Journalists: Your intellectual superiors


Microsoft’s Xbox team is busy gearing up for the big E3 video game convention next week, but they must have stopped to chuckle over this inadvertent product placement.

A BBC television report on the very serious topic of the crisis in Syria inadvertently used a logo from the Halo game franchise as if it were a real United Nations emblem — providing a lesson to media  organizations everywhere about the dangers of quick online image searches.

For the record, that’s the emblem for Halo’s “United Nations Space Command,” not the real United Nations Security Council.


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  • Tim

    BREAKING: BBC is reporting that a U.S. Soldier was killed in Syria when he was crushed by a barrel thrown by a giant gorilla nicknamed “Donkey Kong” by locals.

    The soldier’s name is reported to be Mario, known by friends as “Super Mario”. He is survived by his brother Luigi. Officials are hopeful that Mario has a few more “lives” and can try again.

    For more details, please insert one quarter.

    • Michael Lynch

      A Pentagon source told media outlets that the attack which cost Pvt. Mario his life was instigated by intelligence reports which turned out to be faulty. The princess was in another castle.


      • Tim

        Sources say that Mario was after a “magic flute” which reportedly would “allow [him] to skip a few levels”, believing the princess to be located at one of the higher levels.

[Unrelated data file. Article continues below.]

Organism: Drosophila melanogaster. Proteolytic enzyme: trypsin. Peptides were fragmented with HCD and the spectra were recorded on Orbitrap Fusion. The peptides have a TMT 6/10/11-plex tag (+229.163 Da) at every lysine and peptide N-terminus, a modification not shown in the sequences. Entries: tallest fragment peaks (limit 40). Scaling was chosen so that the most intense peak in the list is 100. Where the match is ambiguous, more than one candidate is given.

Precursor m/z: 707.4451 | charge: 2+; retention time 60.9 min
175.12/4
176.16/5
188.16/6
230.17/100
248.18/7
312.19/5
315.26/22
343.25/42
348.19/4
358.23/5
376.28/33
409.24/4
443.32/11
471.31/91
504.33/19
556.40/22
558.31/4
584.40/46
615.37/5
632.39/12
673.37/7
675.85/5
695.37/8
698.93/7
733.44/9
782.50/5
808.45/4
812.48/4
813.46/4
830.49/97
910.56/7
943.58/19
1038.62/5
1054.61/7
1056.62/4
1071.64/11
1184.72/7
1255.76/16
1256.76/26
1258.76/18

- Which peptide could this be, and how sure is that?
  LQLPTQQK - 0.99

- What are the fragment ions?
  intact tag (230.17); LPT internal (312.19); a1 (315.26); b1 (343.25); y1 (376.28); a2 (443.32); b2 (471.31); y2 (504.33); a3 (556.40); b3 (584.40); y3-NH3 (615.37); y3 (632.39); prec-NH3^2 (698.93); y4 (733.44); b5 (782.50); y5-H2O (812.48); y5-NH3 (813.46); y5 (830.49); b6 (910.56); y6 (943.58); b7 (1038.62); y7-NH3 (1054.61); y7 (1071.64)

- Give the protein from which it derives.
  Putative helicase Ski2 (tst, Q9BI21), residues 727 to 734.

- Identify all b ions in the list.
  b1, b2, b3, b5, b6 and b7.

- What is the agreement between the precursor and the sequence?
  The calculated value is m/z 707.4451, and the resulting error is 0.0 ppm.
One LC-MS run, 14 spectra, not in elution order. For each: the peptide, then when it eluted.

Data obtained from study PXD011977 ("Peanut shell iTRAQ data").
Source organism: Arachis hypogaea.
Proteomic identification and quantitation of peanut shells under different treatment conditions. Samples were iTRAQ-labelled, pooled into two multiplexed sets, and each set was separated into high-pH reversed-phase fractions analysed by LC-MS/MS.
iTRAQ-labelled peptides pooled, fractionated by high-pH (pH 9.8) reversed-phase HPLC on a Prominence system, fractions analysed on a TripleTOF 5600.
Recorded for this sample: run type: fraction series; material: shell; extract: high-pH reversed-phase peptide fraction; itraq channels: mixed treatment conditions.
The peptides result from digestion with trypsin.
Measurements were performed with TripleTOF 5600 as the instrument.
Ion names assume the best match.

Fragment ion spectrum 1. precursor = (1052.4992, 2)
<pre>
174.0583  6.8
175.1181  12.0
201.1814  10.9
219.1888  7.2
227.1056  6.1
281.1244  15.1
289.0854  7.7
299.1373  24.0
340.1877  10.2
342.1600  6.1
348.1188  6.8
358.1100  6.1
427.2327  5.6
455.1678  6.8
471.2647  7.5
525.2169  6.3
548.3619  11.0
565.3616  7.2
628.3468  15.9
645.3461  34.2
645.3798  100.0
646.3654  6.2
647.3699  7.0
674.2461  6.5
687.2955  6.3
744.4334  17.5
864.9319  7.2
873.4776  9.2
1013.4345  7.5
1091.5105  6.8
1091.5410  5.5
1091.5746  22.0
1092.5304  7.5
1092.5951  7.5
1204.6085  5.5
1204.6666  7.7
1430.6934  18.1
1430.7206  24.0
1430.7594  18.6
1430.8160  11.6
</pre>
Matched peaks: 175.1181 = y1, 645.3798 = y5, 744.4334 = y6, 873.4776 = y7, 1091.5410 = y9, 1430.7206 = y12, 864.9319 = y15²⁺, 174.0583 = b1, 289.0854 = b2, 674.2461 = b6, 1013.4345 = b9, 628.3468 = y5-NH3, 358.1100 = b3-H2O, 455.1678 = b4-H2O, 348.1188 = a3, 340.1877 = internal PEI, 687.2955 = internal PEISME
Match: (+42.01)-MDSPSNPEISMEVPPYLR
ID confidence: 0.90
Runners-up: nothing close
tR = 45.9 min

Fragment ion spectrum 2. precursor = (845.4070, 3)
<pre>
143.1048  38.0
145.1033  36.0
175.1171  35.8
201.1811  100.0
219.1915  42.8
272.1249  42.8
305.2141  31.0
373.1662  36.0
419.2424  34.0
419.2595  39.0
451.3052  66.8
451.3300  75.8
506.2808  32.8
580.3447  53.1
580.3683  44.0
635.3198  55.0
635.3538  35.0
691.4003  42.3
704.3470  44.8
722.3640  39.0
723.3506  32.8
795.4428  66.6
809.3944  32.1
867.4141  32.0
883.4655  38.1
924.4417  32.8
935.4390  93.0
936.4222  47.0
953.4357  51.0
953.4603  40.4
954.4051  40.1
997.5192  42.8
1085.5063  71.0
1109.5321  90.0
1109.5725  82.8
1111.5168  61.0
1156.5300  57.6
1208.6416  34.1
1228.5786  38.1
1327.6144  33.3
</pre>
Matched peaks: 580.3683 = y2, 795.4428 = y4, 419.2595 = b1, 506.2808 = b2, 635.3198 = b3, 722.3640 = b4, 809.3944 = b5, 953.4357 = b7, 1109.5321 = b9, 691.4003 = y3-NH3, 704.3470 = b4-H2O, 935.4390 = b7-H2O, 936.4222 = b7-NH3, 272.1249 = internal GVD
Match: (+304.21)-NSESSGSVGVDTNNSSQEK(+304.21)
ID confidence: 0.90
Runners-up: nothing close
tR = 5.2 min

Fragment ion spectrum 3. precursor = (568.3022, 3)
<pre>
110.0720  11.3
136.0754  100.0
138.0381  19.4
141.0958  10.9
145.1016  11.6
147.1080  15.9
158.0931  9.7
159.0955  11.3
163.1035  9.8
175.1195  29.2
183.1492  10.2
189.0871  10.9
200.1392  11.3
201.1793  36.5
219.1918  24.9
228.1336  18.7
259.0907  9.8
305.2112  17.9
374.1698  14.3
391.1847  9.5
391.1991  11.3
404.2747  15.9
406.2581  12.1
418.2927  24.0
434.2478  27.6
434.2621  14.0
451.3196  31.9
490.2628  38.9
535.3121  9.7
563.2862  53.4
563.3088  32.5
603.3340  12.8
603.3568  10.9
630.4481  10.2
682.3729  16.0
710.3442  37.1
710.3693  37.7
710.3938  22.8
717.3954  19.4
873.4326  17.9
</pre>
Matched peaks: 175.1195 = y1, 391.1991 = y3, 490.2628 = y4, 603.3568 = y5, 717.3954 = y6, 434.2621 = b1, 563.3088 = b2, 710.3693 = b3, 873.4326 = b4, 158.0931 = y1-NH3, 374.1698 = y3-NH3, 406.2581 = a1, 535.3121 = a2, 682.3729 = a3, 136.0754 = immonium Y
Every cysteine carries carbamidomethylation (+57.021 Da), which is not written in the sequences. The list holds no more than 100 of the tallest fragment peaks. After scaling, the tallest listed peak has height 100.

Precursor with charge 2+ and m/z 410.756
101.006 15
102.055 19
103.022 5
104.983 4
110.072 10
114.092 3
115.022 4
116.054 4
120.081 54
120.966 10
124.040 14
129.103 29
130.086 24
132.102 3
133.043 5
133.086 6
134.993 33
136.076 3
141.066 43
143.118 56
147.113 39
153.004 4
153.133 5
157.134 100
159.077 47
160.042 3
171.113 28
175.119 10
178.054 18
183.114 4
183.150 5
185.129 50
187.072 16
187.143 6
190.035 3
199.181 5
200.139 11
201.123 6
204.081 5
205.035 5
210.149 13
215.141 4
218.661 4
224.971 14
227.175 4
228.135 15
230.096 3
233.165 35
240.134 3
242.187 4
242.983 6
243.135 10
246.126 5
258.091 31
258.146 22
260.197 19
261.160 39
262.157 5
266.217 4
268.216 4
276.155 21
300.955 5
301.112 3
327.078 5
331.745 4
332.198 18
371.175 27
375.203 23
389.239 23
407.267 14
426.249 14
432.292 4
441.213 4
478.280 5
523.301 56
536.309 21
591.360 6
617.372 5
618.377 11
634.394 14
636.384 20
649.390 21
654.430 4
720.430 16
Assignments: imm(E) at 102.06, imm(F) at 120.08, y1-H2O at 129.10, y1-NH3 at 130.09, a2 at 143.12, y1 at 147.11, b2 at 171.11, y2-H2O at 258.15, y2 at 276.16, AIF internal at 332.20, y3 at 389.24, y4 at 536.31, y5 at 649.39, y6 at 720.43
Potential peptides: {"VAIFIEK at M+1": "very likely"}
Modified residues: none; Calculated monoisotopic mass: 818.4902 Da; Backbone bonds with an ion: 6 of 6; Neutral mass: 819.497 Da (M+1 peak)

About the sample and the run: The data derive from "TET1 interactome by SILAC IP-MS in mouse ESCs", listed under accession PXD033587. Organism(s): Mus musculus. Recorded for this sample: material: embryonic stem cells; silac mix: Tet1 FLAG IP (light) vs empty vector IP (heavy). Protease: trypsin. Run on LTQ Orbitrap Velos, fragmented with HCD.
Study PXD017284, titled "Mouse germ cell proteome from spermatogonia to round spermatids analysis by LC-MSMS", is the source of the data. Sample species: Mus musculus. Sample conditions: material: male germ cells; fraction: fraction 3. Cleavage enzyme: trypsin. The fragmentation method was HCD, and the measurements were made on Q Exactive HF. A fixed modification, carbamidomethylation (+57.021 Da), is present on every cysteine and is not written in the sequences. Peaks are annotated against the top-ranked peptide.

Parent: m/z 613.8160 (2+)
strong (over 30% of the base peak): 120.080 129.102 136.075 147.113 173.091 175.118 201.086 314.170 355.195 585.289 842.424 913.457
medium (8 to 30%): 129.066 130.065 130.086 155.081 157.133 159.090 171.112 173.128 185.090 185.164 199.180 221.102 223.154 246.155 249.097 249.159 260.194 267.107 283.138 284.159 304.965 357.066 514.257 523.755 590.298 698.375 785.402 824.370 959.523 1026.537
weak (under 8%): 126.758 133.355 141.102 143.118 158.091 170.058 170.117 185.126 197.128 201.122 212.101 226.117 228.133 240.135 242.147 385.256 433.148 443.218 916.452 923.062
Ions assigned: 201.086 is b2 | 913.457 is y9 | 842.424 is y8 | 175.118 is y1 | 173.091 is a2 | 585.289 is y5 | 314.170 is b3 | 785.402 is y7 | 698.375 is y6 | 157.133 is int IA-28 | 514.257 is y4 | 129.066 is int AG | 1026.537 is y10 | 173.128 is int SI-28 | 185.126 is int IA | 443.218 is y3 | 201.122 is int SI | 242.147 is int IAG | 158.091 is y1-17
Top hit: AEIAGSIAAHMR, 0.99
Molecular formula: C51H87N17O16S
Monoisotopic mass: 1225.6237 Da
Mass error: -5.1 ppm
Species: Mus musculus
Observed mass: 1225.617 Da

• Joe Wetterling

    Or they’ve accidentally leaked… THE TRUTH.

    Submitted for your approval: a tale about a man who thinks he’s playing an innocent video game, when, in fact, he’s controlling one of an army of synthezoid commandos. He thinks he’s taking a trip to the E3 convention, but he’s about to step into… the Twilight Zone.

    • B.E. Ward

      There’s a good book about that very thing! Ender’s Game.

  • Clare Krishan

    Apropos journalists, while on your island redoubt over the Memorial weekend, May 29 came and went :
    the birthday of GKChesterton
    Zac Alstin has this worthy take down of fellow journalist putting down the great chronicler of paradox:

    We’d be well advised of the prescience of so many of the quotes on the tyranny of relativism and its ilk (conceived not in the 1930s as Hitchens critiques, but rather in the 1870s as GCK ably demonstrates) that it warrants a bookmark for future reference!